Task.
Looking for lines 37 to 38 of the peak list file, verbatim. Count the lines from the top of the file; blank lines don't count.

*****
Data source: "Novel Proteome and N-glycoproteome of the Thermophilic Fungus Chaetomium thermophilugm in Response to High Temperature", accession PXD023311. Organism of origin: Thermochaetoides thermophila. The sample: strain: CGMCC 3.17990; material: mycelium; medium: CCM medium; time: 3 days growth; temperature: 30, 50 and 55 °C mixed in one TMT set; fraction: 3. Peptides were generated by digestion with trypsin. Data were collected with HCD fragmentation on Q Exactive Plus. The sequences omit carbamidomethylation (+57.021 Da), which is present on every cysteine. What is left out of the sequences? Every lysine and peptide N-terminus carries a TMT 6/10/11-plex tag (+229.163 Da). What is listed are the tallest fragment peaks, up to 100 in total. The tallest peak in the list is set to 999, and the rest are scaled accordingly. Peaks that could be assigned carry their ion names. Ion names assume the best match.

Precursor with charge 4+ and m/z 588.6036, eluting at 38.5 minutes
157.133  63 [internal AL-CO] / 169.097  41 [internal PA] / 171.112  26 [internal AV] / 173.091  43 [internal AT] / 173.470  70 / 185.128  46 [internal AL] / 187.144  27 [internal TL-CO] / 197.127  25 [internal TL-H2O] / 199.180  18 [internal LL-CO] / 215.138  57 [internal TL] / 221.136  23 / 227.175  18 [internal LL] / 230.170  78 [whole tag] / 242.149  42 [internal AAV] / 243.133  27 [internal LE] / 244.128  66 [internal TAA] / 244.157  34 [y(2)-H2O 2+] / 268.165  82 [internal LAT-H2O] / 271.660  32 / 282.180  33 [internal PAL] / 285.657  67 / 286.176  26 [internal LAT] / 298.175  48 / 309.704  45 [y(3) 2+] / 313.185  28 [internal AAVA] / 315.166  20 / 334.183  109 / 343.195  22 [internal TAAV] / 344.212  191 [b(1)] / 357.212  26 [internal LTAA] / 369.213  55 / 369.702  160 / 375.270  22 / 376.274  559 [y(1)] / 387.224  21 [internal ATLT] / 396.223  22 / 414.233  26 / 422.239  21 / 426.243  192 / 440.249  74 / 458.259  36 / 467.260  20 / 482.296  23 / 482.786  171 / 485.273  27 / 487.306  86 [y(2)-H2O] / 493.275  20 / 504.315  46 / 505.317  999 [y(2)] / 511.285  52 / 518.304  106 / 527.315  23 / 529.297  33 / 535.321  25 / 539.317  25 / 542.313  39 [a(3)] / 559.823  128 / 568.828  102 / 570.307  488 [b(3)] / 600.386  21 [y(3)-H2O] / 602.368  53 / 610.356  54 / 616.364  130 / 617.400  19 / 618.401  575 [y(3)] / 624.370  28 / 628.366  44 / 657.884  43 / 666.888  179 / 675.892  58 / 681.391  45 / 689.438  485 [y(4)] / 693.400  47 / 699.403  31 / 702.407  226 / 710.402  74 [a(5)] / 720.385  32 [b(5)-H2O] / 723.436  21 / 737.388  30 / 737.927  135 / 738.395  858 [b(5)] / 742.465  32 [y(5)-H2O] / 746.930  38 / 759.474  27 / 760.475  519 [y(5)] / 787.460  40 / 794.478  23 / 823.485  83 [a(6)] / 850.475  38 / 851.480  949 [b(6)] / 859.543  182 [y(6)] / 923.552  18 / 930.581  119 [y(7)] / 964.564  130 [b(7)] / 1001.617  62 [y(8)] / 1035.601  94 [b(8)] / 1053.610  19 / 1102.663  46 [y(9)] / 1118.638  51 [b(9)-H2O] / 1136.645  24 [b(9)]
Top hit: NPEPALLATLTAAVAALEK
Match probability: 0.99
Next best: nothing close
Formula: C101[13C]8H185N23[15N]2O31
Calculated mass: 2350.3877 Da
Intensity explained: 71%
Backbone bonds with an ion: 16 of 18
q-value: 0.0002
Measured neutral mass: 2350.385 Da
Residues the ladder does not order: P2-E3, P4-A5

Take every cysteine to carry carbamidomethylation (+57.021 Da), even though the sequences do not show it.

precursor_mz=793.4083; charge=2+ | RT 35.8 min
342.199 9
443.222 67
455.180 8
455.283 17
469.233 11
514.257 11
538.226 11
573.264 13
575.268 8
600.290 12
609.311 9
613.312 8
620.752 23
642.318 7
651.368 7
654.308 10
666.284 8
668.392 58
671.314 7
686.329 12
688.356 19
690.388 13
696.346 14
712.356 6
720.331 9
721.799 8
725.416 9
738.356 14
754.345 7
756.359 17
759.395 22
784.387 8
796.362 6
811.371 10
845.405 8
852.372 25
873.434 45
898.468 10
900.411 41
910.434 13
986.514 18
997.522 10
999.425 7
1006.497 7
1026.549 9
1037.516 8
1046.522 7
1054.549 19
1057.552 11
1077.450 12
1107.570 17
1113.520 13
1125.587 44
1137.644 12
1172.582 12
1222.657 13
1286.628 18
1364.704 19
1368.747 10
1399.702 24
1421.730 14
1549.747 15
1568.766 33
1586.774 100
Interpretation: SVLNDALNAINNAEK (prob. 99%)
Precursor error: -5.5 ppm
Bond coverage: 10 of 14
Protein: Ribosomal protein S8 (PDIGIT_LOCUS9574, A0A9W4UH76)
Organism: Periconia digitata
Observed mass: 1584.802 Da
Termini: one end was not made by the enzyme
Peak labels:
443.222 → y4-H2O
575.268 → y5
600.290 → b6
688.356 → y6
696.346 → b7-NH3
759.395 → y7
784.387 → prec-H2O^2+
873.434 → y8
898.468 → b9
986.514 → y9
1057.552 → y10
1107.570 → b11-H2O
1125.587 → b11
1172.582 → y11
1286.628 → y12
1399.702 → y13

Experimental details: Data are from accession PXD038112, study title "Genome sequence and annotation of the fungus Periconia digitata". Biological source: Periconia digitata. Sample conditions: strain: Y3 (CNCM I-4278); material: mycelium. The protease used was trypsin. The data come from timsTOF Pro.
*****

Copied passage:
690.388 13
696.346 14